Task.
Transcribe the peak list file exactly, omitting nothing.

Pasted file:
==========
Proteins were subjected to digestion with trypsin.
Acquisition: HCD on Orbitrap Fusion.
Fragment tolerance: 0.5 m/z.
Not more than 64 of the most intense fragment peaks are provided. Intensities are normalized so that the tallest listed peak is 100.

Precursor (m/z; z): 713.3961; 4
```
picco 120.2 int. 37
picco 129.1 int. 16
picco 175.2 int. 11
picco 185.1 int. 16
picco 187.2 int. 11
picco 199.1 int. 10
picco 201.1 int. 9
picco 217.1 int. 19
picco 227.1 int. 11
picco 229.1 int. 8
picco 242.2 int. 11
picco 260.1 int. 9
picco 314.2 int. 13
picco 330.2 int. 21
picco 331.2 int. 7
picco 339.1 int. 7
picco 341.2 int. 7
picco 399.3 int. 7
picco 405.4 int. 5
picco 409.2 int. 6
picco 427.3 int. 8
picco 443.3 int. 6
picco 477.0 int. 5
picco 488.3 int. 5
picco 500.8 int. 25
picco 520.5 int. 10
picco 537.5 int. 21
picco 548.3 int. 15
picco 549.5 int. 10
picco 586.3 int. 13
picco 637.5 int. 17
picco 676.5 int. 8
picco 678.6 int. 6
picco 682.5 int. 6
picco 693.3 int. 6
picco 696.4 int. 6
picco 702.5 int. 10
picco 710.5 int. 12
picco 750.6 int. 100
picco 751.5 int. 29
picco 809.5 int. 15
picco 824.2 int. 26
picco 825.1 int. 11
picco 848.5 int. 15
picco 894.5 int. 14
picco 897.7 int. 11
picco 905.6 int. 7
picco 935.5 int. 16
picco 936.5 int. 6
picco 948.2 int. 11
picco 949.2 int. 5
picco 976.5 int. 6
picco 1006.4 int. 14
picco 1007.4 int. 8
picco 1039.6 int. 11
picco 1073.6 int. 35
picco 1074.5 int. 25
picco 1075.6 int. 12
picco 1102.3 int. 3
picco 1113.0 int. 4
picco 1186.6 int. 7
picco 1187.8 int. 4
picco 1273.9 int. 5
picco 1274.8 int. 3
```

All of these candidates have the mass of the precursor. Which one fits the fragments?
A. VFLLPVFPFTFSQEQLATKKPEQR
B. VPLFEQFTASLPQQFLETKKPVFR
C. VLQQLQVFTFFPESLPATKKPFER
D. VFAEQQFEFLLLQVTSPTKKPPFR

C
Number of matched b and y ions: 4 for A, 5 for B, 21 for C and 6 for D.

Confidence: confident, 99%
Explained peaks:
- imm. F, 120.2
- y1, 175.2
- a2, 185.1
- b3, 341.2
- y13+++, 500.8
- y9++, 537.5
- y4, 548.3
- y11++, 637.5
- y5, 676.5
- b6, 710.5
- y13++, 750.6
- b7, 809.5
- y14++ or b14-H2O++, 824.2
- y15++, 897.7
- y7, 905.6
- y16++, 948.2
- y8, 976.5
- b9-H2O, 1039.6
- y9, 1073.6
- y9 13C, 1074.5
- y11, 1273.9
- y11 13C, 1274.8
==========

Proteins were subjected to digestion with trypsin.
Acquisition: HCD on Orbitrap Fusion.
Fragment tolerance: 0.5 m/z.
Not more than 64 of the most intense fragment peaks are provided. Intensities are normalized so that the tallest listed peak is 100.

Precursor (m/z; z): 713.3961; 4
```
picco 120.2 int. 37
picco 129.1 int. 16
picco 175.2 int. 11
picco 185.1 int. 16
picco 187.2 int. 11
picco 199.1 int. 10
picco 201.1 int. 9
picco 217.1 int. 19
picco 227.1 int. 11
picco 229.1 int. 8
picco 242.2 int. 11
picco 260.1 int. 9
picco 314.2 int. 13
picco 330.2 int. 21
picco 331.2 int. 7
picco 339.1 int. 7
picco 341.2 int. 7
picco 399.3 int. 7
picco 405.4 int. 5
picco 409.2 int. 6
picco 427.3 int. 8
picco 443.3 int. 6
picco 477.0 int. 5
picco 488.3 int. 5
picco 500.8 int. 25
picco 520.5 int. 10
picco 537.5 int. 21
picco 548.3 int. 15
picco 549.5 int. 10
picco 586.3 int. 13
picco 637.5 int. 17
picco 676.5 int. 8
picco 678.6 int. 6
picco 682.5 int. 6
picco 693.3 int. 6
picco 696.4 int. 6
picco 702.5 int. 10
picco 710.5 int. 12
picco 750.6 int. 100
picco 751.5 int. 29
picco 809.5 int. 15
picco 824.2 int. 26
picco 825.1 int. 11
picco 848.5 int. 15
picco 894.5 int. 14
picco 897.7 int. 11
picco 905.6 int. 7
picco 935.5 int. 16
picco 936.5 int. 6
picco 948.2 int. 11
picco 949.2 int. 5
picco 976.5 int. 6
picco 1006.4 int. 14
picco 1007.4 int. 8
picco 1039.6 int. 11
picco 1073.6 int. 35
picco 1074.5 int. 25
picco 1075.6 int. 12
picco 1102.3 int. 3
picco 1113.0 int. 4
picco 1186.6 int. 7
picco 1187.8 int. 4
picco 1273.9 int. 5
picco 1274.8 int. 3
```

All of these candidates have the mass of the precursor. Which one fits the fragments?
A. VFLLPVFPFTFSQEQLATKKPEQR
B. VPLFEQFTASLPQQFLETKKPVFR
C. VLQQLQVFTFFPESLPATKKPFER
D. VFAEQQFEFLLLQVTSPTKKPPFR

C
Number of matched b and y ions: 4 for A, 5 for B, 21 for C and 6 for D.

Confidence: confident, 99%
Explained peaks:
- imm. F, 120.2
- y1, 175.2
- a2, 185.1
- b3, 341.2
- y13+++, 500.8
- y9++, 537.5
- y4, 548.3
- y11++, 637.5
- y5, 676.5
- b6, 710.5
- y13++, 750.6
- b7, 809.5
- y14++ or b14-H2O++, 824.2
- y15++, 897.7
- y7, 905.6
- y16++, 948.2
- y8, 976.5
- b9-H2O, 1039.6
- y9, 1073.6
- y9 13C, 1074.5
- y11, 1273.9
- y11 13C, 1274.8